The Dual Screen case looks a lot like the one we saw first with the LG V50, but there are two crucial differences.
First, the V50 accessory was powered through magnetic pins at the back of the phone and thus left the USB port free to use. The one for the G8X uses a male USB-C port where you attach the phone, and you are left without a proper USB-C and you need an external adapter.
And second, there's a new Cover Display at the front of the case - it's a 2.1-inch monochrome OLED panel for notifications and keeping track of time. This was user's complaint numero uno regarding the V50 DS case so good thing LG fixed that.
It's not always on but it lights up every time you pick the phone up or when take it out of your pocket or bag. The Cover Screen shows the time and date, and app icons that have new notifications.
So, the G8X slides into the case, bottom end first and it plugs into the phone's USB-C port - the add-on has no battery of its own and draws power from the phone. The port is now occupied, so charging the G8X while inside the Dual Screen can happens either wirelessly or by using the supplied adapter which mates to the pogo pins on the bottom of the Dual Screen case. Not ideal, but not too bad either.
The DS case has the same 6.4" P-OLED screen inside as the one on the G8X. Funnily, it also has a notch despite the fact that it is not needed here as there is no front camera on this side. There is a thin hole at the top for letting on the sound from the earpiece during calls.
Some users may complain about the second notch without the need for a camera, but we can see how it makes sense from a manufacturing standpoint. And we do love the symmetry and continuity between the two displays.
The accessory makes the whole thing bulky, there are no two ways about that. With the case attached, the ensemble measures 165.9 x 84.6 x 15.0 mm in its closed state. The extra 134 grams add up to a total of 326g which does make a pretty good case for leaving the DualScreen at home, when not using it.
The front of the case is all glass, dark gray or black - it's hard to say. Unfortunately, this seems to be the biggest fingerprint magnet we've encountered lately, but the good news is - it seems to have some sort of oleophobic coating and is very easy to clean.
The back of the DS case revels half of the G8X back, while the other half is covered by a plastic piece with faux-leather finish.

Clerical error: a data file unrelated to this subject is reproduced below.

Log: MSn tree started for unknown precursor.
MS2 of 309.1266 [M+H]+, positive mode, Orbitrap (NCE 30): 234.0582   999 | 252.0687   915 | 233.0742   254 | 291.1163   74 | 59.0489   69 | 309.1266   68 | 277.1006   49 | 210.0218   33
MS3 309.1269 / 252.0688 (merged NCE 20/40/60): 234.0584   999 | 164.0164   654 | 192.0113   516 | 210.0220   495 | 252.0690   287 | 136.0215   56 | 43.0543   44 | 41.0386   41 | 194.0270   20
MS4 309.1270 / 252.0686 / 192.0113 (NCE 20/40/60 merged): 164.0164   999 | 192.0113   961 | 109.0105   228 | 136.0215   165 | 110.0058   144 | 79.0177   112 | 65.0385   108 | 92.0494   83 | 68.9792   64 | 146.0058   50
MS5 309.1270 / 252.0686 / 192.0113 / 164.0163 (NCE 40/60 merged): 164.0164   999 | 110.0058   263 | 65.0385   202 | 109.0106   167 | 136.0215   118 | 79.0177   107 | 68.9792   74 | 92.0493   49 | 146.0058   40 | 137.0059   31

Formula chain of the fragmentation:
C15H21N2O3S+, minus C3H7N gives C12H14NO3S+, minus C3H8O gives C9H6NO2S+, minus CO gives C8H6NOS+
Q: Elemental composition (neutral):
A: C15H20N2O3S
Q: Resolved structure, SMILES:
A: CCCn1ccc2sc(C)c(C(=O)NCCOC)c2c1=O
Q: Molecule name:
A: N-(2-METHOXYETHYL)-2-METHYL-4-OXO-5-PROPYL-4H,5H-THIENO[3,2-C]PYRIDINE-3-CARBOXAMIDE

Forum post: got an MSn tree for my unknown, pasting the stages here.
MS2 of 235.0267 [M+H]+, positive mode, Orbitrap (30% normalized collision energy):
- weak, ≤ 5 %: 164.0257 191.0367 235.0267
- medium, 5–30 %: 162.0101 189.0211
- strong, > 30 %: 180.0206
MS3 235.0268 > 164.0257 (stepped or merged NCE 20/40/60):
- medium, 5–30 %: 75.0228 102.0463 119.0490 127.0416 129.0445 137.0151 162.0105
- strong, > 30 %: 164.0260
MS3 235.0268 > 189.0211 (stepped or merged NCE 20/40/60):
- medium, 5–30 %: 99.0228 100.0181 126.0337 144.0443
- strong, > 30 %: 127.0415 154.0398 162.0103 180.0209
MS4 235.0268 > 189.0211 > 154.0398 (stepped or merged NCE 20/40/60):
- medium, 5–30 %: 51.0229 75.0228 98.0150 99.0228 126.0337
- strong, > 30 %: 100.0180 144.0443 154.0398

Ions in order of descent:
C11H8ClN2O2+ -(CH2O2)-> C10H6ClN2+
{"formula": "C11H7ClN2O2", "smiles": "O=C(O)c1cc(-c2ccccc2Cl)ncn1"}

Finally, the two hinges click nicely, and you can rotate the screen at whatever angle you like. Yes, it can go all the way to the back of the phone.
But let's face it - this dual-screen case was not meant for non-stop use. It sure is great for gaming (onscreen controls outside the main screen), multi-tasking, watching movies and texting, and various other use cases. But for the most part - the phone will do just fine without it.
And that's what we like about this accessory - you put it on when you need it, and you slide the phone out of it when you don't. You can't do that on the Galaxy Fold, can you?
LG G8X ThinQ Dual Screen accessory is quite easy to use - slide the phone in, and you are good to go. The second (left) screen is turned off by default the first time, but once you are in the case, you will notice a small and floating dual-screen button on your main screen. This is your controller for the entire Dual Screen behavior, and this is where you switch the screens on and off.
The second screen has an app drawer, and from there, you can populate it with app shortcuts. Widgets are supported, too. There is also a shortcut for the Dual Screen settings - here you can adjust brightness, set wallpapers, enable or disable the DS floating key too, and opt for or out of the Cover Display (more on that in a bit).
So, what this screen can do? Multi-tasking is its primary function. You can open any app on either screen and work with two apps simultaneously - it can be a messenger and video, a doc editor and web browser, navigation, and travel guide, you get the possibilities.
There is also the so-called Wide view, which extends an app on both screens. It's not pretty as there is more than 15mm distance between the two screens, and then the rounded edges make things even worse. But if you want a web page, a document, or even a video to use the whole screen estate - you can very much do that.
You can also swap the screens and the second one can become the primary one.
Another thing you can use the second screen for is as a gamepad. LG has designed a proprietary onscreen game controller, and it has everything on it - D-Pad, two O-pads, triggers, 4 action buttons. Android OS recognizes it as a connected Bluetooth hardware controller, which expands its compatibility a lot. If a game supports any Bluetooth gamepad, it can work with the second screen.
We tried this, and it works just as advertised - easy, hassle-free, and it helps improve the gaming experience by a mile. It's not a physical gamepad, obviously, but it's the next best thing. You don't even need to map anything, the game will tell you which keys are for what, and then if you don't like the arrangement, you can opt for different (if the game allows it, that is).
While using the gamepad, you will see a floating button for rotating the pad or turning it off. You can also choose the type of controller from here - console, racing, arcade, basic, or you can even design one of your own - depending on the keys you need!
So, the second screen comes in handy in quite a few use cases and there are people who will appreciate it. It adds some extra weight and makes the phone bulky, yes, but since you can put the DS case on and off anytime you want, we'd recommend buying the G8X Dual Screen bundle rather than the vanilla package.